סדר ט״וּ בִּשְׁבָט | The Trees are Davvening: A Tu biShvat Haggadah Celebrating our Kinship with the Trees and the Earth, by Barak Gale and Ami Goodman (1991, unabridged)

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THE TREES ARE DAVENING: A Tu biShvat Haggadah Celebrating Our Kinship with the Trees and the Earth
Developed by:
Dr. Barak Gale, Congregation Sha’ar Zahav, San Francisco
Dr. Ami Goodman, Congregation Beth Sholom, San Francisco

Hebrew English

אִם אֵין אֲנִי לִי, מִי לִי.‏
 
 
 
 
 
וּכְשֶׁאֲנִי לְעַצְמִי, מָה אֲנִי.‏
 
 
 
 
 
וְאִם לֹא עַכְשָׁיו, אֵימָתָי.‏
If I am not for myself, who will be for me?
 
The ecological crisis threatens
our health,
our children’s future,
 
If I am only for myself, what am I?
 
the well-being of all of God’s children,
the survival of multitudes of species,
the very integrity of Creation.
 
If not now, WHEN?
 
Hillel the Elder, Pirkei Avot 1:14

בשעה שברא הקדוש ברוך הוא את אדם הראשון,
נטלו והחזירו על כל אילני גן עדן,
ואמר לו: ראה מעשי כמה נאים ומשובחין הן,
וכל מה שבראתי, בשבילך בראתי,
תן דעתך שלא תקלקל ותחריב את עולמי,
שאם קלקלת אין מי שיתקן אחריך.
ולא עוד שאת גורם מיתה לאותו צדיק.‏
God led Adam around the Garden of Eden and said, “Look at My works. See how beautiful they are, how excellent! For your sake I created them all. See to it that you do not spoil or destroy My world, for if you do, there will be no one to repair it after you.”[1]Ecclesiastes Rabbah 7:13
Ecclesiastes Rabbah 7.13

INTRODUCTION

Tu biShvat, the New Year for the trees, was designated, following debate in the Talmud, as the time of renewal of budding in the trees. The early winter rains were mostly over, the sap in the trees had risen, and the period of budding was just beginning. The origin of Tu biShvat in the Torah was a time for renewal of our commitment to God and to share the yield of the land with the poor. "Every year, you shall set aside a tenth part of the yield, so that you may learn to revere your God forever." (Deuteronomy 14.22-23) Today we celebrate Tu biShvat also for renewal of our commitment to serve and protect the trees, and all of God’s creation. The evolution of this holiday has an interesting history.

After the exile of the Jews from Israel, Tu biShvat became a day on which to commemorate our connection to Eretz Israel. During much of Jewish history, the only observance of this day was the practice of eating fruit associated with the land of Israel. A tradition based on Deuteronomy 8:8 holds that there are five fruits and two grains associated with it as a "land of wheat and barley, of vines, figs and pomegranates, a land of olive trees and [date] honey." Almonds were also given a prominent place in Tu biShvat meals since the almond trees were believed to be the first of all trees in Israel to blossom. Carob or St John’s bread – was the most popular fruit to use, since it could survive the long trip from Israel to Jewish communities in Europe and North Africa.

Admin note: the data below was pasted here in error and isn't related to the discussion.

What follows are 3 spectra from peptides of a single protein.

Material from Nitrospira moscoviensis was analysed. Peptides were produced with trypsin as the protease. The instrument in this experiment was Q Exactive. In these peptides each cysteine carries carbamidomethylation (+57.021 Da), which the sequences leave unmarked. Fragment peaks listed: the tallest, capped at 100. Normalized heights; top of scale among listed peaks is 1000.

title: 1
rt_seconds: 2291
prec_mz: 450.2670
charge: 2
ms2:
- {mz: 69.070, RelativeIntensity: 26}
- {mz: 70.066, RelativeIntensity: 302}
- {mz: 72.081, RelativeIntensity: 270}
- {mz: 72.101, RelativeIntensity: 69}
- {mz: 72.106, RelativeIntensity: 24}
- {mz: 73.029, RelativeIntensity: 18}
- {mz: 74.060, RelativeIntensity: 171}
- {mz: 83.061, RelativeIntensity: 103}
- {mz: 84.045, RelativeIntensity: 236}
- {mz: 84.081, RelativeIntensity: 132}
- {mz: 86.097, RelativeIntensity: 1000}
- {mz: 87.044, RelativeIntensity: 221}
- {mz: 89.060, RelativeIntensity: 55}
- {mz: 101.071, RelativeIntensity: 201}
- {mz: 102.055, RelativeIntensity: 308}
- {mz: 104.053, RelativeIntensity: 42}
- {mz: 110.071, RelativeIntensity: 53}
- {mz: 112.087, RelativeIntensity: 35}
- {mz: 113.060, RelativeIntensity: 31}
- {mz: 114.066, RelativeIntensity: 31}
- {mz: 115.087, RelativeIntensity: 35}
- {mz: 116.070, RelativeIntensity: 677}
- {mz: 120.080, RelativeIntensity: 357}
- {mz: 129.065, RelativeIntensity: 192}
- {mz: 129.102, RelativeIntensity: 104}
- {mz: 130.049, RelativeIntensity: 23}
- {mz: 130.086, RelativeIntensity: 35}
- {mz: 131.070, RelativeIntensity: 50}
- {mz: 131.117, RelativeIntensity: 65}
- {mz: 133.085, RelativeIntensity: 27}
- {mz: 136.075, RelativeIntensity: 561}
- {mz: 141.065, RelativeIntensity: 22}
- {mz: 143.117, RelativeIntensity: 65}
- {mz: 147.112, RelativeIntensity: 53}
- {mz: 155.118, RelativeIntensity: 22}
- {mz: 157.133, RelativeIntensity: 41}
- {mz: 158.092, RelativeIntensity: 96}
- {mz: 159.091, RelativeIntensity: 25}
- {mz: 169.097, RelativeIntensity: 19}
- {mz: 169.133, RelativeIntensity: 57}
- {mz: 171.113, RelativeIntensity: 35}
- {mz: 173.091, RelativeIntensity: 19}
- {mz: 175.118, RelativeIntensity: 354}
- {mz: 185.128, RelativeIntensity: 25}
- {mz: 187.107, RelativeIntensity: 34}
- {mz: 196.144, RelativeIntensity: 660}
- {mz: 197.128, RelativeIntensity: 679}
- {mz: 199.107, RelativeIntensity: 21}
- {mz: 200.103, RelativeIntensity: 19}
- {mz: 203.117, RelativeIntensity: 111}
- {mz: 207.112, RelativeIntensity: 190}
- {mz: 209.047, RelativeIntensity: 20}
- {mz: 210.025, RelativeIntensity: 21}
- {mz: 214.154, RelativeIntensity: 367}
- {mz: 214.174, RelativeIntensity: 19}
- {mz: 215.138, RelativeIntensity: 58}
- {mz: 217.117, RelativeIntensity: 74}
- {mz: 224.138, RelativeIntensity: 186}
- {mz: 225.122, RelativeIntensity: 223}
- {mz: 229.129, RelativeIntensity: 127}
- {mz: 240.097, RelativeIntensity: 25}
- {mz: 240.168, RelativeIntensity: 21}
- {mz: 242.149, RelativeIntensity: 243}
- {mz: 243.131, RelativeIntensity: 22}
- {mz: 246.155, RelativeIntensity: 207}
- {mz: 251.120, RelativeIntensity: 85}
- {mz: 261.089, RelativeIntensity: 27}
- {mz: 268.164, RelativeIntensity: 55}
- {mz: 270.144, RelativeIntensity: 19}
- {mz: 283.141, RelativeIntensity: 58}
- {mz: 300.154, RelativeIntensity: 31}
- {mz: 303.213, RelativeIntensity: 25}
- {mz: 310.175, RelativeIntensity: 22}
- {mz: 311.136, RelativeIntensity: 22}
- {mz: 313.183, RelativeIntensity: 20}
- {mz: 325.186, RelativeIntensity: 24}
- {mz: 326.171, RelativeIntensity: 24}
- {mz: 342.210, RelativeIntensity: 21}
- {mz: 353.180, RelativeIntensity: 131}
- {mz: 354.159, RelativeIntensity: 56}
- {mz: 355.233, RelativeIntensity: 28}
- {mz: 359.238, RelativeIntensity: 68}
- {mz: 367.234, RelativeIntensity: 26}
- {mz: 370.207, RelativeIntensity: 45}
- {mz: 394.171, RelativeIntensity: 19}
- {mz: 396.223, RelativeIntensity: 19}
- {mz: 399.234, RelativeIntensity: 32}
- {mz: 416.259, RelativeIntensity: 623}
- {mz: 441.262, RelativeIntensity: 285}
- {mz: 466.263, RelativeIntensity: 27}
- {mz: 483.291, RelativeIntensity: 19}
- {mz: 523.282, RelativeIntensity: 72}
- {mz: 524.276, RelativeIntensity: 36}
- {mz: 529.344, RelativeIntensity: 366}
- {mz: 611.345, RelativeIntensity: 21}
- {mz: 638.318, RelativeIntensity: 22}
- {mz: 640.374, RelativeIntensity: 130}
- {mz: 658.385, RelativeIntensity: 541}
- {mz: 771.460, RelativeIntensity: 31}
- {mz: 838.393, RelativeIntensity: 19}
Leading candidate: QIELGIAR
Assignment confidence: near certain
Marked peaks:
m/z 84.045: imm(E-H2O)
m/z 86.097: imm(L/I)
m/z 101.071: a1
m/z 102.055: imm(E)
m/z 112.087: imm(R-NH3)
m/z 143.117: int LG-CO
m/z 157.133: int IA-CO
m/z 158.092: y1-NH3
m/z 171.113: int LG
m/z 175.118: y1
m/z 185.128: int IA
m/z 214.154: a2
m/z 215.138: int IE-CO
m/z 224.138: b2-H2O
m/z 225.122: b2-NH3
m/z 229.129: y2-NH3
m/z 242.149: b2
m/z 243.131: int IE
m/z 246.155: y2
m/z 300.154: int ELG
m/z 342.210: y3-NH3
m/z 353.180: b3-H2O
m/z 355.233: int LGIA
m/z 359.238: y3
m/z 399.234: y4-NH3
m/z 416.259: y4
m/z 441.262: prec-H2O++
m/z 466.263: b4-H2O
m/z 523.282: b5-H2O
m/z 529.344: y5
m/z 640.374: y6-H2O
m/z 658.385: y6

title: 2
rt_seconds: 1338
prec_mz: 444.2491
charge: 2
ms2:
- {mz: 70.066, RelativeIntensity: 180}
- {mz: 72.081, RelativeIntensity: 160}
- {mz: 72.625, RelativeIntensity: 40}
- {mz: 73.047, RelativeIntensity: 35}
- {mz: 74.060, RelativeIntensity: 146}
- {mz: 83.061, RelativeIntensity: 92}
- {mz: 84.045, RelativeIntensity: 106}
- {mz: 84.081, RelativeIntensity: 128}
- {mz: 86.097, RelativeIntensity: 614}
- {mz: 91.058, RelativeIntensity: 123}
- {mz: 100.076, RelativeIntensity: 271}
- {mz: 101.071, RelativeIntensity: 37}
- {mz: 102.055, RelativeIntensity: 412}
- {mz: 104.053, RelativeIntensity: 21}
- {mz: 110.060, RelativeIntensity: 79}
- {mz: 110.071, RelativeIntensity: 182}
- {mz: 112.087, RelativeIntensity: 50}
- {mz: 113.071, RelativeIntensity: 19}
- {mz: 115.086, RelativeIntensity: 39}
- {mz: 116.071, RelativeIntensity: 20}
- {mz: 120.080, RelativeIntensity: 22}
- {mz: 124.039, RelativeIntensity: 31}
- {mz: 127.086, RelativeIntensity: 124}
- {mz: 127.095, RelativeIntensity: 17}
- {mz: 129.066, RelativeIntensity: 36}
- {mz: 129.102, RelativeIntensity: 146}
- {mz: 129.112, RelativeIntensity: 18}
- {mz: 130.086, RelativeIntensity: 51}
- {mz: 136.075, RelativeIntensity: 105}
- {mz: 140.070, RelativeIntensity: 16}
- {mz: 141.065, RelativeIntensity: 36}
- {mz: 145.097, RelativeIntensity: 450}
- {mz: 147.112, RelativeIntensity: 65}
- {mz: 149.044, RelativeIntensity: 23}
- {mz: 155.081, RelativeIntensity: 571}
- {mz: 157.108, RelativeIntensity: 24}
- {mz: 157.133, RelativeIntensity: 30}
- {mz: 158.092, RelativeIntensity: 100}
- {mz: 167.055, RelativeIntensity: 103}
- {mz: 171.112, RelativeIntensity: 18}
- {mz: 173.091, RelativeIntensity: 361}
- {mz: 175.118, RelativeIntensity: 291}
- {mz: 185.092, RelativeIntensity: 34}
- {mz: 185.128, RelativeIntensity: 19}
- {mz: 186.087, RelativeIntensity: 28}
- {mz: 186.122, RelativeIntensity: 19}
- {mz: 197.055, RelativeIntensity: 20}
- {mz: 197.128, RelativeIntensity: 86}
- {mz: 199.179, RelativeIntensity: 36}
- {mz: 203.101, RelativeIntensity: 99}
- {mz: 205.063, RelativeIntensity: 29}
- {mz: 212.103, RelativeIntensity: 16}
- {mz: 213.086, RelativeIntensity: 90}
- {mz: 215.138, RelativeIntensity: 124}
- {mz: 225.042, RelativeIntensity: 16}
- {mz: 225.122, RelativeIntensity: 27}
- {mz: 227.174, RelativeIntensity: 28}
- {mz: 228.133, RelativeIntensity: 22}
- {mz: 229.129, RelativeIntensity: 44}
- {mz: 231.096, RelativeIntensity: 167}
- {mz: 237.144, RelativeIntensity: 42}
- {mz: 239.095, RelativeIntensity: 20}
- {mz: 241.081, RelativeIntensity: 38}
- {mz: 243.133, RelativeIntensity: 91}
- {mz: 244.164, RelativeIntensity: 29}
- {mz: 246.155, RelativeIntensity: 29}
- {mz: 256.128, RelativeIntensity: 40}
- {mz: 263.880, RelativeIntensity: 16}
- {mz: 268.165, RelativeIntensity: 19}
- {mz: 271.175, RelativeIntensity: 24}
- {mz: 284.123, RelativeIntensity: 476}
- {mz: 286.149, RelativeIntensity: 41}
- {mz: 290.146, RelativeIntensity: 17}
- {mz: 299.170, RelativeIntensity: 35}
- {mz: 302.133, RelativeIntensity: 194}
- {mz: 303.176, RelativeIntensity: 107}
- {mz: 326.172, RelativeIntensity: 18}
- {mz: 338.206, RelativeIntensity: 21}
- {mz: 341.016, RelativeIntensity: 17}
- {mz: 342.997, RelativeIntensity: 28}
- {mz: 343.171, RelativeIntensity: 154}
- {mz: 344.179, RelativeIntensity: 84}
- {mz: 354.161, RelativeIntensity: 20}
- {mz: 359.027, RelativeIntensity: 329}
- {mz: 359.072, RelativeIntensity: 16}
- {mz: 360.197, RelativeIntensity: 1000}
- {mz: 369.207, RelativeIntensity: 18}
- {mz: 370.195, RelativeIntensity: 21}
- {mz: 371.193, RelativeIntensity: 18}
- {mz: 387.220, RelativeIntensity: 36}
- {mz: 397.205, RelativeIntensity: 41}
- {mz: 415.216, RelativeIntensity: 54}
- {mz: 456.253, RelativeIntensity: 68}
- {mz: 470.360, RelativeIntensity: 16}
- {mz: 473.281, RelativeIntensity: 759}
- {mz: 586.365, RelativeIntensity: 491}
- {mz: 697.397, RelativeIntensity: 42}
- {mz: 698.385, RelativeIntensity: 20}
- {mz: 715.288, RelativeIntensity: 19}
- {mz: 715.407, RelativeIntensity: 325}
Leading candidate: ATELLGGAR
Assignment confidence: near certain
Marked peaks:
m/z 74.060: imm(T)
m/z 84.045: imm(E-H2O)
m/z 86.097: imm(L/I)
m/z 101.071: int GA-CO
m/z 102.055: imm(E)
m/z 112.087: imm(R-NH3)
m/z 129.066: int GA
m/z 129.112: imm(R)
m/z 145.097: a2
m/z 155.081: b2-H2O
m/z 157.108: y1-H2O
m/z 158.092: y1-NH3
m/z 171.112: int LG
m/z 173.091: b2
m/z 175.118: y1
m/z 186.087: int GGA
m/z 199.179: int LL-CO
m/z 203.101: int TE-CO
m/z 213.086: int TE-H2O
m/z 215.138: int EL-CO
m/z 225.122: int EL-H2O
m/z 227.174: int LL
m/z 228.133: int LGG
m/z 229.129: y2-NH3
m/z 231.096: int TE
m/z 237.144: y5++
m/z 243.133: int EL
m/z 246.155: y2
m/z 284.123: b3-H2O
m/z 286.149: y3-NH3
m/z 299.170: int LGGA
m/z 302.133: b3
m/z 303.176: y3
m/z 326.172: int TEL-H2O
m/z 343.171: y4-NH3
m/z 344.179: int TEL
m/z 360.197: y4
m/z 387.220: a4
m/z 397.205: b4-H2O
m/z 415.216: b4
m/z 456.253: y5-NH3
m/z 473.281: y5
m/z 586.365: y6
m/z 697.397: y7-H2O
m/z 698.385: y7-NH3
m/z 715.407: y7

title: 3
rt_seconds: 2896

The medieval mystical Kabbalists carried Tu biShvat a step further. For them, trees were a symbol of humans, as it says: "For a human is like a tree of the field" (Deut. 20:19). In line with their general concern with Tikun Olam -spiritually repairing the world – the Kabbalists regarded eating a variety of fruits on Tu biShvat as a way of improving our spiritual selves. They believed that the ritual consumption of the fruits and the nuts, if done with the proper intention (kavanah), would cause the sparks of holy light hidden in the fruit to be liberated from their shells and rise up the heavenly ladder to return to their divine source, thereby contributing to the renewal of life for the coming year. The Torah is referred to as a "tree of life to them that hold fast to it." The Kabbalists pictured their philosophical construct of the Sephirot – the ten mystical emanations of the divinity – in the form of a heavenly tree, or ladder.

For the Kabbalists, trees were symbolic also of the tree – the Tree of Life, which carries divine goodness and blessing into the world. To encourage this flow and effect Tikun Olam, the Kabbalists of Ts’fat (16th century) created a Tu biShvat seder loosely modeled after the Pesach seder.

In the twentieth century, with the growth of Zionism and the founding of the State of Israel, the association of Tu biShvat with the land of Israel has gained even more significance. In Israel, thousands of children plant trees. They play a vital role in the ecological healing of the land that was degraded after centuries of Ottoman rule. In the Diaspora, we give money to the Jewish National Fund for tree planting in Israel. It is also customary to collect money for Ma’ot Peirot – tz’daka for those in need.